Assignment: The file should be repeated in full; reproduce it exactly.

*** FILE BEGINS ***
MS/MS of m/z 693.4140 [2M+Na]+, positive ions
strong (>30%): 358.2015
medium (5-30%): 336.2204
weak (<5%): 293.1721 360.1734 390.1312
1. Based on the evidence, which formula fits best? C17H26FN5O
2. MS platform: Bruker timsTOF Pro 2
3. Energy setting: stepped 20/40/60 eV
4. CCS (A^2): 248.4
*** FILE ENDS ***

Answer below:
MS/MS of m/z 693.4140 [2M+Na]+, positive ions
strong (>30%): 358.2015
medium (5-30%): 336.2204
weak (<5%): 293.1721 360.1734 390.1312
1. Based on the evidence, which formula fits best? C17H26FN5O
2. MS platform: Bruker timsTOF Pro 2
3. Energy setting: stepped 20/40/60 eV
4. CCS (A^2): 248.4